I’m sure the visiting priest who celebrated Mass at our parish this morning had the best of intentions when he got up to speak, but his homily on the Eucharist probably served only to confuse most Mass-goers. I, on the other hand, decided to bypass confused and went straight to annoyed.
He tried to explain the meaning of the Eucharist by comparing it to a wedding ring. Yes, that’s right, a ring. He said that, like the Eucharist, a simple ring is changed in the eyes of a married couple through their vows, and each spouse’s ring contains the “real presence” of the other. So does that make my wedding ring on par with Eucharist? Does that mean that Eucharist is only Eucharist for those who believe and, if that’s the case, there could be no such thing as desecration because, according to this explanation, the meaning of the thing is changed only for the people it affects directly and who believe in it.
Our Church desperately needs to talk more about Eucharist and its meaning and its place in the lives of Catholics today. It was so disappointing that on this feast day the opportunity to teach was forgotten in favor of off-base academics. Maybe if we had been given a chance to debate or offer a rebuttal it might have worked out, but, as it was, I think it just left people scratching their heads – and alternately staring at their wedding rings and this priest with a dumbfounded look on their faces, at least that’s what was going on in my pew.
My May Life Lines column happens to be about the Eucharist, so I thought I would run it here in its entirety in honor of the Feast of Corpus Christi. It’s my personal perspective on this universally awesome gift. Here it is:
Olivia made her First Communion last weekend, which means that aside from worrying about finding the perfect white dress, we spent a lot of time talking about what Communion is and how to go about receiving the Body and Blood of Christ. Olivia was getting those same lessons at school every day, but it is in the home – the “domestic church” that we so often hear about — that the first and often the most powerful and lasting lessons about God and faith are taught.
Of course, explaining the Eucharist to a 7-year-old is not easy. Then again, explaining the Eucharist to just about anyone, regardless of age, isn’t really easy. It is a complex reality that requires more than a good religious education lesson; it requires real faith. I think about how many times various secular reporters got that teaching wrong when writing about the recent papal visit, and it makes me wonder if maybe we all shouldn’t take a refresher course on the Eucharist.
Sometimes, as I’m traipsing up to receive Communion, trying to keep children in line, it occurs to me that if we humans could truly grasp – I mean fully, completely grasp – what is happening when stand before the altar to receive Communion, we wouldn’t stand at all. We would be prostrate on the ground, so humbled and awed by the gift of Jesus in the Eucharist. And yet, we stand, or slouch, or shuffle our way up the aisle. It’s not because we don’t care but because we are human, and it is awfully hard for us humans to wrap our minds around God’s gift of himself, first in Jesus who lived and died on earth, and then in Jesus who gives himself to us again and again every time we receive Communion.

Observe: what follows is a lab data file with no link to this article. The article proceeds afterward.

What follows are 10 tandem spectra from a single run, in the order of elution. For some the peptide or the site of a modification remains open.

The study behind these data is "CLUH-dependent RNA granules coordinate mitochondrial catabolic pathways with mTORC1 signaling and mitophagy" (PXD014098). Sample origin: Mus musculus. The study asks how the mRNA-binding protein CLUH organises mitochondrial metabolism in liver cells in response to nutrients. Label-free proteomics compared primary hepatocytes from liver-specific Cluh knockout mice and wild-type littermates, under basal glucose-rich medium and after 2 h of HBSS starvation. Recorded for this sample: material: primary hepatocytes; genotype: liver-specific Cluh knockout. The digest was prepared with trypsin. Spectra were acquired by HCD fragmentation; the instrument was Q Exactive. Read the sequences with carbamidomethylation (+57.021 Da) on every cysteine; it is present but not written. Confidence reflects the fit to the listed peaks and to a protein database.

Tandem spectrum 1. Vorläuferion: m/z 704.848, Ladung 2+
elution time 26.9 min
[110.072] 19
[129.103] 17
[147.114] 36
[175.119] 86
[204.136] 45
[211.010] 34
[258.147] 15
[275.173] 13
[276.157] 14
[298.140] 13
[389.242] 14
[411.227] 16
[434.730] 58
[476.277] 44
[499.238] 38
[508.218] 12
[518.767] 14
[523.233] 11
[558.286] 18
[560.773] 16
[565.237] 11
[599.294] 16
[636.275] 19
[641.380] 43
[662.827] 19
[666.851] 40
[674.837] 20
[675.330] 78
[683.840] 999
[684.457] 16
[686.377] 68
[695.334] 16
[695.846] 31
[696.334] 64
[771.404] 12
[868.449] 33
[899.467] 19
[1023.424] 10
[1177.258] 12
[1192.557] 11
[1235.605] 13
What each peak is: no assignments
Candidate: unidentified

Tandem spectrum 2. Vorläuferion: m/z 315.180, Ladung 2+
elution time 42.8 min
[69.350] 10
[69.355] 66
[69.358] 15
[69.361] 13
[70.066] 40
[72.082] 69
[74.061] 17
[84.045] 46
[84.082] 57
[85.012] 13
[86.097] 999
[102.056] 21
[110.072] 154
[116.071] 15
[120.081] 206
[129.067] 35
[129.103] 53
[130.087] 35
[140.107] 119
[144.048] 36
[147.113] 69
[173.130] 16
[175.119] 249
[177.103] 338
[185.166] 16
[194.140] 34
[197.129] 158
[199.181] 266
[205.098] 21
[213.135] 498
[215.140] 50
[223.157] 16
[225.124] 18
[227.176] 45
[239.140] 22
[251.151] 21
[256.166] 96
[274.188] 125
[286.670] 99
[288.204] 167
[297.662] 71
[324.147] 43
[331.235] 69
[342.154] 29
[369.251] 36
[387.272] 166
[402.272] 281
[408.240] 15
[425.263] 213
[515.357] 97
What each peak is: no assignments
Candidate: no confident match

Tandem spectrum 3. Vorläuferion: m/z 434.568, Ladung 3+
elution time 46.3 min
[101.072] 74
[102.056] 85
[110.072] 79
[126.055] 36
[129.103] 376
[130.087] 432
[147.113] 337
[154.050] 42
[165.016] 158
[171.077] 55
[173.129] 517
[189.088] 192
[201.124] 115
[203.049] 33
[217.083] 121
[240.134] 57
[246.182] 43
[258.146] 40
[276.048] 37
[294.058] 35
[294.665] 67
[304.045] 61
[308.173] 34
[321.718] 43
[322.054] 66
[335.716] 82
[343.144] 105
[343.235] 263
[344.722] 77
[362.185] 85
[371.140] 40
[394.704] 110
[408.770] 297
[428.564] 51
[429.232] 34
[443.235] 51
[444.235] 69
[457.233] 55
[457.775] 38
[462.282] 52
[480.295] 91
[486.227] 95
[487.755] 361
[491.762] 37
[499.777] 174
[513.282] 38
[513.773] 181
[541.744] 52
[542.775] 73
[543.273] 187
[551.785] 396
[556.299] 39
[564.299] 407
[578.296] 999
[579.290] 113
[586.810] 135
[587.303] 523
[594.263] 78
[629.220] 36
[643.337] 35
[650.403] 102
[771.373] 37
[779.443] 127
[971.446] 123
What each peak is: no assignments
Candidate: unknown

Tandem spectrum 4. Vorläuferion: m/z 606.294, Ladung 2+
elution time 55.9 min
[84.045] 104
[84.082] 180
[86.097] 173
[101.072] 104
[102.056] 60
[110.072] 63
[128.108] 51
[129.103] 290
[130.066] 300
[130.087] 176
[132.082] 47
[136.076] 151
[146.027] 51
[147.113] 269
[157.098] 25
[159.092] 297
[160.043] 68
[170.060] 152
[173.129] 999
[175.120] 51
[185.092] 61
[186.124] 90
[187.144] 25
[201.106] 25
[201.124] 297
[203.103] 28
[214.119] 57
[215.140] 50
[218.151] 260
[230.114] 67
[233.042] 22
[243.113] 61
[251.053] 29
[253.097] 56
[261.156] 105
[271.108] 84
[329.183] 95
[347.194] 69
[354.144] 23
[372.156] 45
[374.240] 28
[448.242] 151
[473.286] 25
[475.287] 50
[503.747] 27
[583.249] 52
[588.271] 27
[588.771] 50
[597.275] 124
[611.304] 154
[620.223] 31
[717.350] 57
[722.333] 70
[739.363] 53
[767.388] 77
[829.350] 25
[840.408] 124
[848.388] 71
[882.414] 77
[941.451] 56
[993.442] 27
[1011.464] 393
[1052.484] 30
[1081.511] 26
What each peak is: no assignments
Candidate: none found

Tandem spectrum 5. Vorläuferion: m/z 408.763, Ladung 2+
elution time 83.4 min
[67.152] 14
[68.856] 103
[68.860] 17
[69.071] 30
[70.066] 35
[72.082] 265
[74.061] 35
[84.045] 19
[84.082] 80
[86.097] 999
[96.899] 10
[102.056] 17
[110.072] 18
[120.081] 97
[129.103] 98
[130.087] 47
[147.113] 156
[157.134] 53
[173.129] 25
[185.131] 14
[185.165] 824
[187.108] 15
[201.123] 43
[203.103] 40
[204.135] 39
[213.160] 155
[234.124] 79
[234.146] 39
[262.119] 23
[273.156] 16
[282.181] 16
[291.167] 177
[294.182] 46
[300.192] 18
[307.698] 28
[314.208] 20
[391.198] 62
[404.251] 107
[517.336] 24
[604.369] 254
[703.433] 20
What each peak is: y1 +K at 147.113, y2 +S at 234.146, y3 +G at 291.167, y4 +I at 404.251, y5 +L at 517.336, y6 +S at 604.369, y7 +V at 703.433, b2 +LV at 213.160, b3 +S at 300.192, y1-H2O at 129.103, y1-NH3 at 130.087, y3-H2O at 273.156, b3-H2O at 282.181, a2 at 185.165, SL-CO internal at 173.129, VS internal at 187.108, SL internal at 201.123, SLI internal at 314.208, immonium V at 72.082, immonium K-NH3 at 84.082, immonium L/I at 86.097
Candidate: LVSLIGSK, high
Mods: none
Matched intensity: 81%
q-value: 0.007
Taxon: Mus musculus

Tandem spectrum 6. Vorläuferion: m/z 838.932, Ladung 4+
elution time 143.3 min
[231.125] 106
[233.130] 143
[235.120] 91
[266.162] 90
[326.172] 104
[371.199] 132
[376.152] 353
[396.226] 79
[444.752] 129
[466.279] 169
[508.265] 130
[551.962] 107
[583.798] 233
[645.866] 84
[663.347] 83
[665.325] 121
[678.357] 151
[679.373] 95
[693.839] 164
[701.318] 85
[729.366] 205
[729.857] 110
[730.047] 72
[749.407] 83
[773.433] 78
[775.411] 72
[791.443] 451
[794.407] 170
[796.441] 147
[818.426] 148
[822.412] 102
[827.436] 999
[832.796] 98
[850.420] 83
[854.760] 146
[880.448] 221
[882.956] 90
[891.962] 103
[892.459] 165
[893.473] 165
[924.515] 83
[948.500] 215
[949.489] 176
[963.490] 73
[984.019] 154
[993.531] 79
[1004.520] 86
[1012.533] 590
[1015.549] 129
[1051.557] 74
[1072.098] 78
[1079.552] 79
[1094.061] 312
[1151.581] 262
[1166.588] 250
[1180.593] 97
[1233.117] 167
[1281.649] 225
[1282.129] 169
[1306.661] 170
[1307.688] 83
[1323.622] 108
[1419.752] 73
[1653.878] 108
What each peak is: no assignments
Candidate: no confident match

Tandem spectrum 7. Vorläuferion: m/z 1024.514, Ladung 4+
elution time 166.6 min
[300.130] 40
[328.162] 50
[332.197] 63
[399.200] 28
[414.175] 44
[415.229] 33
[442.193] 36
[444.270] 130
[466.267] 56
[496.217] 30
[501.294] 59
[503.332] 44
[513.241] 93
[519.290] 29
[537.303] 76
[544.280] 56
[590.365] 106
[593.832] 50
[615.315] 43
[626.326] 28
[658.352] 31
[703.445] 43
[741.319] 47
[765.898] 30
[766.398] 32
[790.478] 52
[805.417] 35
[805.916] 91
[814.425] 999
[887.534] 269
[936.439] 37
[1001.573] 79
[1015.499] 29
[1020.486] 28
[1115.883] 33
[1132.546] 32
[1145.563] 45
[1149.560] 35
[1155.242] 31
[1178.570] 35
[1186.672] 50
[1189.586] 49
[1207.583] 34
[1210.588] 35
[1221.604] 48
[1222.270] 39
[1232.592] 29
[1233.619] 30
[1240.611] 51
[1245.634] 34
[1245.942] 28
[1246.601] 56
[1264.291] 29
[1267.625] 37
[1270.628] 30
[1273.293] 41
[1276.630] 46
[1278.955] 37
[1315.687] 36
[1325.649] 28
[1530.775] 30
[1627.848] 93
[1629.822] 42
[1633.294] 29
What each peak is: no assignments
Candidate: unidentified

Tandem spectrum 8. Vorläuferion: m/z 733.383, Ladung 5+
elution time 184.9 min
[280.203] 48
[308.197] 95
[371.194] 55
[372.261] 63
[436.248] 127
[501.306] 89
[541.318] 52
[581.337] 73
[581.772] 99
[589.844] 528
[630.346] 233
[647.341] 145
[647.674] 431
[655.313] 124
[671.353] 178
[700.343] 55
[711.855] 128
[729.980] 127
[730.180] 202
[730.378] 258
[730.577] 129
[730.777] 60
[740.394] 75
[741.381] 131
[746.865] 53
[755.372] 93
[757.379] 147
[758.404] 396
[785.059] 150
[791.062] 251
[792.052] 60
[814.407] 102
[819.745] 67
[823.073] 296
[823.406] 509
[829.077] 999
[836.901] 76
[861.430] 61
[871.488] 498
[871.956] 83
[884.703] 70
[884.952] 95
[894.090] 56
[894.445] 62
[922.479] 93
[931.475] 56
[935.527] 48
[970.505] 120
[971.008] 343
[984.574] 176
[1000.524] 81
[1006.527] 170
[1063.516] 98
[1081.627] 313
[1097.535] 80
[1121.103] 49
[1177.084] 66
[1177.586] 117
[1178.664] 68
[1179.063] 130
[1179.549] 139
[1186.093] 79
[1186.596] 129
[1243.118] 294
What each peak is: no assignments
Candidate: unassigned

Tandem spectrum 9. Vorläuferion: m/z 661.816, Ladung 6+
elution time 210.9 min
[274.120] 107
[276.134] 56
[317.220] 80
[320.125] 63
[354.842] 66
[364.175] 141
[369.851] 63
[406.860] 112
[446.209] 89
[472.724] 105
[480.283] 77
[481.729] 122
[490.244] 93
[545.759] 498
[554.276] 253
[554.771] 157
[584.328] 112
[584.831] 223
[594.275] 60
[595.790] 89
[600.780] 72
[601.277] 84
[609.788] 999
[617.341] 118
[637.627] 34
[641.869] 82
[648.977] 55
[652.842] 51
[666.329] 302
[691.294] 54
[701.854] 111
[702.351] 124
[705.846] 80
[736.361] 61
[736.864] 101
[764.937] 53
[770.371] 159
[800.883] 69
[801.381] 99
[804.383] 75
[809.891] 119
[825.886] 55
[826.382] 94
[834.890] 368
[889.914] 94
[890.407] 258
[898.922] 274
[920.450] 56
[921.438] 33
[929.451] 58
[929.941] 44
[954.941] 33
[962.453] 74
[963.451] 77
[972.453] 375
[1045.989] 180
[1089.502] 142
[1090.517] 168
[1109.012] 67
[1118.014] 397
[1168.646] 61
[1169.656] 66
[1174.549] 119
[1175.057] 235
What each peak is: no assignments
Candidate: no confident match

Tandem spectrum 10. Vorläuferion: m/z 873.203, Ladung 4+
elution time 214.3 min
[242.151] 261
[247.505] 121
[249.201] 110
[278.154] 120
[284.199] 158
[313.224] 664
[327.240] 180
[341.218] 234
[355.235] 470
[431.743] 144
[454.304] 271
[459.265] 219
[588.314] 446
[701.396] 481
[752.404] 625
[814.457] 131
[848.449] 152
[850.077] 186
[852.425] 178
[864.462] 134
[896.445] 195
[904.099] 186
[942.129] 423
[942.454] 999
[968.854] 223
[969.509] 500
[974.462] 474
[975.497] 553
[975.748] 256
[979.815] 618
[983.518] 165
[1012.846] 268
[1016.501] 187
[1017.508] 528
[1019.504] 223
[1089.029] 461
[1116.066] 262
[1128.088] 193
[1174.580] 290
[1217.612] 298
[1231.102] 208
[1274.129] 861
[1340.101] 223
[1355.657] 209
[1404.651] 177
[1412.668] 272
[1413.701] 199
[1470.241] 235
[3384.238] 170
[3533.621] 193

I have to admit that there is something to be said for the old ways. We knelt down. We didn’t touch the Eucharist. An altar server held a paten under our chins so there was no danger of the host dropping onto the floor. Maybe those ways were too stringent for some, but they certainly reinforced that what we were about to do was something worthy of an extra dose of care and respect and reverence.
That being said, I receive Communion in my hand because that is what makes me most comfortable, but it is a choice I know must come with some careful thought and even more careful actions – like if I’m holding Chiara and know that I cannot possibly receive the host in my hands in a reverent manner with a squirming 2-year-old in my arms. So on those days, I receive on the tongue. But even with the best of intentions, I realize that I’m a long way from the ideal.
One week, as we were sitting in church, we saw a teen-ager walk away from the priest with the host in her hand, carrying it back toward her pew instead of consuming it on the spot. She dropped it on the floor and just kept walking. Another woman went over, picked it up and brought it to the pastor. For me, that moment, where the Eucharist seemed to be worth less than a penny dropped on a sidewalk, was a stark and sad reminder of just how far we have to go in truly understanding this teaching that is the absolute core of our faith. Maybe we all need to go back to square one and learn the lesson like a 7-year-old: This is not like Jesus; this is Jesus. We hear it, we know it, but do we get it?
As Olivia approached the altar to receive Communion last Sunday, she held out her hands carefully, so intent on what was about to happen. I found myself longing to recapture just a little of that childlike awe and wonder because, no matter how often we receive the sacrament, this is one ritual that should never become routine.
2008 Copyright Mary DeTurris Poust. All Rights Reserved.